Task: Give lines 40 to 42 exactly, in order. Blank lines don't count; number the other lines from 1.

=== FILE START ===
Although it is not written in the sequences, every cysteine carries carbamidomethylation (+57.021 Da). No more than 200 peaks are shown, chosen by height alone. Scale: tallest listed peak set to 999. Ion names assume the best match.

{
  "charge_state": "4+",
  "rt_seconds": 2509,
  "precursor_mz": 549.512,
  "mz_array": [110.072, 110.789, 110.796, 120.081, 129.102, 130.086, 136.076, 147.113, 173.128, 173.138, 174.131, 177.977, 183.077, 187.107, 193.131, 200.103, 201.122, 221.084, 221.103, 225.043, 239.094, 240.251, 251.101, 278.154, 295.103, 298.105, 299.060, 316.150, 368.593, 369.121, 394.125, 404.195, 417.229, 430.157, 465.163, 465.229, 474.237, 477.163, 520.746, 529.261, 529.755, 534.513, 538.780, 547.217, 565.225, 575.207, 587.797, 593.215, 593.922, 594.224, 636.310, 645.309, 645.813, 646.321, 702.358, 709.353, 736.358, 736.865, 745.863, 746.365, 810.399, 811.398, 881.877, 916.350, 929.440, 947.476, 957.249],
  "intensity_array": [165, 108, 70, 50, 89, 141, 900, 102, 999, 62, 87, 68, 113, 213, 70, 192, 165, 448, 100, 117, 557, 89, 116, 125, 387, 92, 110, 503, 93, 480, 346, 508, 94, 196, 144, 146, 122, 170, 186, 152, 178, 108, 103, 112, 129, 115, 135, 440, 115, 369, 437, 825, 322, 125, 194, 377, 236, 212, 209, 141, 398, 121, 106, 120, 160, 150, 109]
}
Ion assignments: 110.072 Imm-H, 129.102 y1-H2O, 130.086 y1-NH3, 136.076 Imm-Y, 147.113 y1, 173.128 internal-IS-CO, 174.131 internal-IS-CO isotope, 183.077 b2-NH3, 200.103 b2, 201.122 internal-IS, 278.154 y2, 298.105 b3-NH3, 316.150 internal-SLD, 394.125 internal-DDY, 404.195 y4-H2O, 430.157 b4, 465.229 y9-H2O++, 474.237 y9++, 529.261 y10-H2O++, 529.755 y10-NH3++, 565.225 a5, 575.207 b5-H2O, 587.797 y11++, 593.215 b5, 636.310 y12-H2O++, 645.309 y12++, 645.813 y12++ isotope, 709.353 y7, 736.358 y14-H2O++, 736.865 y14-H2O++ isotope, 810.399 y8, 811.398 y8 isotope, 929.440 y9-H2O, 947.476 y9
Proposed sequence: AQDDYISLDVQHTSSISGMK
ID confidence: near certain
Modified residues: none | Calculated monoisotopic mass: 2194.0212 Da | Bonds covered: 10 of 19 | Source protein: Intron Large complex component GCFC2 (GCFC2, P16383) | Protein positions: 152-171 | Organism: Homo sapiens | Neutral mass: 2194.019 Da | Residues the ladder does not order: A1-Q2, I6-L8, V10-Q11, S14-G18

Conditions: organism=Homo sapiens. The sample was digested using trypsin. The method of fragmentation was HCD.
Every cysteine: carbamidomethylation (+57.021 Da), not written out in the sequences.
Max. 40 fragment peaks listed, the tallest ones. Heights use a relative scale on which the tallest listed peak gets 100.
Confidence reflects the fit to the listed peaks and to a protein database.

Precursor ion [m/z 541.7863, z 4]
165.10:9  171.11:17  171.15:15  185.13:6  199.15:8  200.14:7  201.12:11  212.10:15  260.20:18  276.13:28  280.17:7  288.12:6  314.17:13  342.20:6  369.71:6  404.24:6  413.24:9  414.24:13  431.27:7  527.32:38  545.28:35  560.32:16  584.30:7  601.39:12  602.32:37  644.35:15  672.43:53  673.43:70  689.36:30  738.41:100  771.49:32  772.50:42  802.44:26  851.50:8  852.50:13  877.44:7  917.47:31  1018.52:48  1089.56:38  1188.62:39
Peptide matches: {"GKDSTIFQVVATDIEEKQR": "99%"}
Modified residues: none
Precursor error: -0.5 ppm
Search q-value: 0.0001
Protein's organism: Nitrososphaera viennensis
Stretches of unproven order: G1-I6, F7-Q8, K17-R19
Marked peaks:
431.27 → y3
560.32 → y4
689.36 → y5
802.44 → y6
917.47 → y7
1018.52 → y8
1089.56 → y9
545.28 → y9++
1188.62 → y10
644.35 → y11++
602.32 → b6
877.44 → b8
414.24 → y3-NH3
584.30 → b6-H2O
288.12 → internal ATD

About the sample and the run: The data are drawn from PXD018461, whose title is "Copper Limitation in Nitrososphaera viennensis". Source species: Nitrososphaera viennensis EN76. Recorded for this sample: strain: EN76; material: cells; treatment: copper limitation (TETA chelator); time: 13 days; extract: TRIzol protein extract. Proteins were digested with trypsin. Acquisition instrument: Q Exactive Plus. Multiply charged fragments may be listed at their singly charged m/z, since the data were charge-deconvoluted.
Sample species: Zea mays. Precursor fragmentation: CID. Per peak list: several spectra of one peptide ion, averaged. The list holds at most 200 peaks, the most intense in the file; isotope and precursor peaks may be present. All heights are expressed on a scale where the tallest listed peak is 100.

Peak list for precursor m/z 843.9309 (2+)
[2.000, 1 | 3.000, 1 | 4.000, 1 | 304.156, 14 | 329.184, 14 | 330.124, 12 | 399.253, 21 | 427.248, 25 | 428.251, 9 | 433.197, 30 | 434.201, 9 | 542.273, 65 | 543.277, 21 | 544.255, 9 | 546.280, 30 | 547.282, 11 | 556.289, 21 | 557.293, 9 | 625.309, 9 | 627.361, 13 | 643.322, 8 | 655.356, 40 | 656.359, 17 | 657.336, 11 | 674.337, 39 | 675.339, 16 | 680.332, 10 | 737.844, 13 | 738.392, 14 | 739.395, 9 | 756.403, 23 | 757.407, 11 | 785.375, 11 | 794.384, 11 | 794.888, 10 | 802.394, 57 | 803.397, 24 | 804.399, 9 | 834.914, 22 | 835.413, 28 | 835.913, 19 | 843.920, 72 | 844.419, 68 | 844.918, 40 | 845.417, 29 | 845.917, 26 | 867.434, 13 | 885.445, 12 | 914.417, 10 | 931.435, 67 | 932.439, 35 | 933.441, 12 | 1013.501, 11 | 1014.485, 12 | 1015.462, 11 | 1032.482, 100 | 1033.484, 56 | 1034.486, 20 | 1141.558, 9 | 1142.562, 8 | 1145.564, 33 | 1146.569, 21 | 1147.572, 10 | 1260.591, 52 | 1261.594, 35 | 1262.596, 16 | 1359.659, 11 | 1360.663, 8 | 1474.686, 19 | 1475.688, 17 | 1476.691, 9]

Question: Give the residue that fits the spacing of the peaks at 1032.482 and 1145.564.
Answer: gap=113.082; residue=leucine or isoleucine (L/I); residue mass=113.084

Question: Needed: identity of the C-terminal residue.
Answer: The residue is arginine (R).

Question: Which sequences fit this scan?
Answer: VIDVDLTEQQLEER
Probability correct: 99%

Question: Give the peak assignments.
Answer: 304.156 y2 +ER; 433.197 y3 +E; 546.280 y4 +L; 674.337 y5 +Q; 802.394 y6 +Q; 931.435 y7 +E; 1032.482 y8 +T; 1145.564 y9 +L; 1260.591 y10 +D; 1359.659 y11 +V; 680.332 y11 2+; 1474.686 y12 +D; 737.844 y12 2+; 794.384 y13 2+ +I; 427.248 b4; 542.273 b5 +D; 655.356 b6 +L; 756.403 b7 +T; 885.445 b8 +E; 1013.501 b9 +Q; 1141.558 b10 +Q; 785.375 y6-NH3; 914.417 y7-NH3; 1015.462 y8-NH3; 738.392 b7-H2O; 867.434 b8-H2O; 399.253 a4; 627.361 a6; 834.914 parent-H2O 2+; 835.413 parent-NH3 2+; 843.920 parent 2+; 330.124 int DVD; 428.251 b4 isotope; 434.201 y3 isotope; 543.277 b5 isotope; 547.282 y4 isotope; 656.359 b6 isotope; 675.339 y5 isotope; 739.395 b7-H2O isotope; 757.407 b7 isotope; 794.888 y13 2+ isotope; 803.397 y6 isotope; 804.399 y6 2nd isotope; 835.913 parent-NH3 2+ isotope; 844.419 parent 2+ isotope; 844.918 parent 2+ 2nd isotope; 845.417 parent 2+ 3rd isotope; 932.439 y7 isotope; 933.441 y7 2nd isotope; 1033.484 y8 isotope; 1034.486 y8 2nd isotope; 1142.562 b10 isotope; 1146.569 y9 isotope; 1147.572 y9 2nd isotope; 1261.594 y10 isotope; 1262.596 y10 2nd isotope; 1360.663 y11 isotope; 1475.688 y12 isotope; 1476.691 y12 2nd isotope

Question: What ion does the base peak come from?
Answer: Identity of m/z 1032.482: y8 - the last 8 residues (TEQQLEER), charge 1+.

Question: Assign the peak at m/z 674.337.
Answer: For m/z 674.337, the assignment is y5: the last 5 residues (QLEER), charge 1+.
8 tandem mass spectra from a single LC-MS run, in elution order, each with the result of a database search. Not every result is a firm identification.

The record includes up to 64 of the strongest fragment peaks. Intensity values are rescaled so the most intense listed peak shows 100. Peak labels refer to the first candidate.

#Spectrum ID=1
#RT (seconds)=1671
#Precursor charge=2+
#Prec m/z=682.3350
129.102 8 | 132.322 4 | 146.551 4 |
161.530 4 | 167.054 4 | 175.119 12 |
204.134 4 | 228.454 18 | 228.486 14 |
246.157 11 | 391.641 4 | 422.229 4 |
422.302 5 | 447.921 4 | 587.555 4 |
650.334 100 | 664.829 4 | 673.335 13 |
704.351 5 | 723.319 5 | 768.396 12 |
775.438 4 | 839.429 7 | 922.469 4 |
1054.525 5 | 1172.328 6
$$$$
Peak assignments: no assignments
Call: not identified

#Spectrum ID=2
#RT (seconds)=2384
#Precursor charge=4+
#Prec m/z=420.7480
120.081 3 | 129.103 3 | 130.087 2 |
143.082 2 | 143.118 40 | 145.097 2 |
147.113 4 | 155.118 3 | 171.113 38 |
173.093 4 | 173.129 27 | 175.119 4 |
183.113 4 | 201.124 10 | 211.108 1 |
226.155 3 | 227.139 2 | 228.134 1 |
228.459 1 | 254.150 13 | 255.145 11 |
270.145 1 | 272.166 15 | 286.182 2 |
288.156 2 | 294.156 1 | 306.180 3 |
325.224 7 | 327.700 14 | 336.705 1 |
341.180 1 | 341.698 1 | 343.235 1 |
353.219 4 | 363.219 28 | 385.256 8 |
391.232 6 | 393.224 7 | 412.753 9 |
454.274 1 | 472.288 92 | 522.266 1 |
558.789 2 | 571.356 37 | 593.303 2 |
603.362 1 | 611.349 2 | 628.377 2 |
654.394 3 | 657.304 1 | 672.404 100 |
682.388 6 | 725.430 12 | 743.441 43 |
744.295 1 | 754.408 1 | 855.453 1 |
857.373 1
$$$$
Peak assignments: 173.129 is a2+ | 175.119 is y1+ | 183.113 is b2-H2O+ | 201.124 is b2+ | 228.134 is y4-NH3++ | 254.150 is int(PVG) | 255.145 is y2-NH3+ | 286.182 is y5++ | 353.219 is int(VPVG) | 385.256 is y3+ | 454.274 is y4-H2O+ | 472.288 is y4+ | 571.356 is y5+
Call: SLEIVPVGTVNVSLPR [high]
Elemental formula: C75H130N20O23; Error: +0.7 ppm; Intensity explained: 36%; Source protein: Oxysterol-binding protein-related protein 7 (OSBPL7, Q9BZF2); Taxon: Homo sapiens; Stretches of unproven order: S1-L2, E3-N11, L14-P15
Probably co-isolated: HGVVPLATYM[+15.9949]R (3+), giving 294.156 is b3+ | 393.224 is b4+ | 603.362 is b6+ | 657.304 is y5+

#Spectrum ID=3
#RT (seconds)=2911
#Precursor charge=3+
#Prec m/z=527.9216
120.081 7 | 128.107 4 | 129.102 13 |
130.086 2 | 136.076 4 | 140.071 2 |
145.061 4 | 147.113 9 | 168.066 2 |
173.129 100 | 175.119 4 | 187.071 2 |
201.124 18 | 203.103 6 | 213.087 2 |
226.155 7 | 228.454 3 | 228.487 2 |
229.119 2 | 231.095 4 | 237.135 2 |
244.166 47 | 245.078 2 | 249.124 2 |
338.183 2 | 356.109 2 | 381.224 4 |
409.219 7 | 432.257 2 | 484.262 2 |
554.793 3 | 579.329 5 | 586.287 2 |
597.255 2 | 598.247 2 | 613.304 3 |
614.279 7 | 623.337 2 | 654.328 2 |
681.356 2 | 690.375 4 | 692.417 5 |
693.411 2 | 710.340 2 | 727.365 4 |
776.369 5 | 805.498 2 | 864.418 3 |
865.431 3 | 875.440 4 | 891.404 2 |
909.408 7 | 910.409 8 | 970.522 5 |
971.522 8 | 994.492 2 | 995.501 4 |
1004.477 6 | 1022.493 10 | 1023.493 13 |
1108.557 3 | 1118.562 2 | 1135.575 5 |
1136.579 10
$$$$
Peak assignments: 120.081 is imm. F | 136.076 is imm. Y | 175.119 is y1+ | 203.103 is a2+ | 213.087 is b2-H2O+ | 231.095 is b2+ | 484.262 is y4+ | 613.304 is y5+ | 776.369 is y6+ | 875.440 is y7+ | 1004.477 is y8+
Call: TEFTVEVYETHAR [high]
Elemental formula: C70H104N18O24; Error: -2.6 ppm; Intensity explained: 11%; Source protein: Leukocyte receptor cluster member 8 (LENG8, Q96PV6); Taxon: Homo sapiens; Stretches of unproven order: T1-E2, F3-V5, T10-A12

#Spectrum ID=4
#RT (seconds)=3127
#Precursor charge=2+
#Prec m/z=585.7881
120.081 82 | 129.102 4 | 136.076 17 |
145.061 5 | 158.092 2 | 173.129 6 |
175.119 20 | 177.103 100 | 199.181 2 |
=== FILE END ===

288.12 → internal ATD

About the sample and the run: The data are drawn from PXD018461, whose title is "Copper Limitation in Nitrososphaera viennensis". Source species: Nitrososphaera viennensis EN76. Recorded for this sample: strain: EN76; material: cells; treatment: copper limitation (TETA chelator); time: 13 days; extract: TRIzol protein extract. Proteins were digested with trypsin. Acquisition instrument: Q Exactive Plus. Multiply charged fragments may be listed at their singly charged m/z, since the data were charge-deconvoluted.
Sample species: Zea mays. Precursor fragmentation: CID. Per peak list: several spectra of one peptide ion, averaged. The list holds at most 200 peaks, the most intense in the file; isotope and precursor peaks may be present. All heights are expressed on a scale where the tallest listed peak is 100.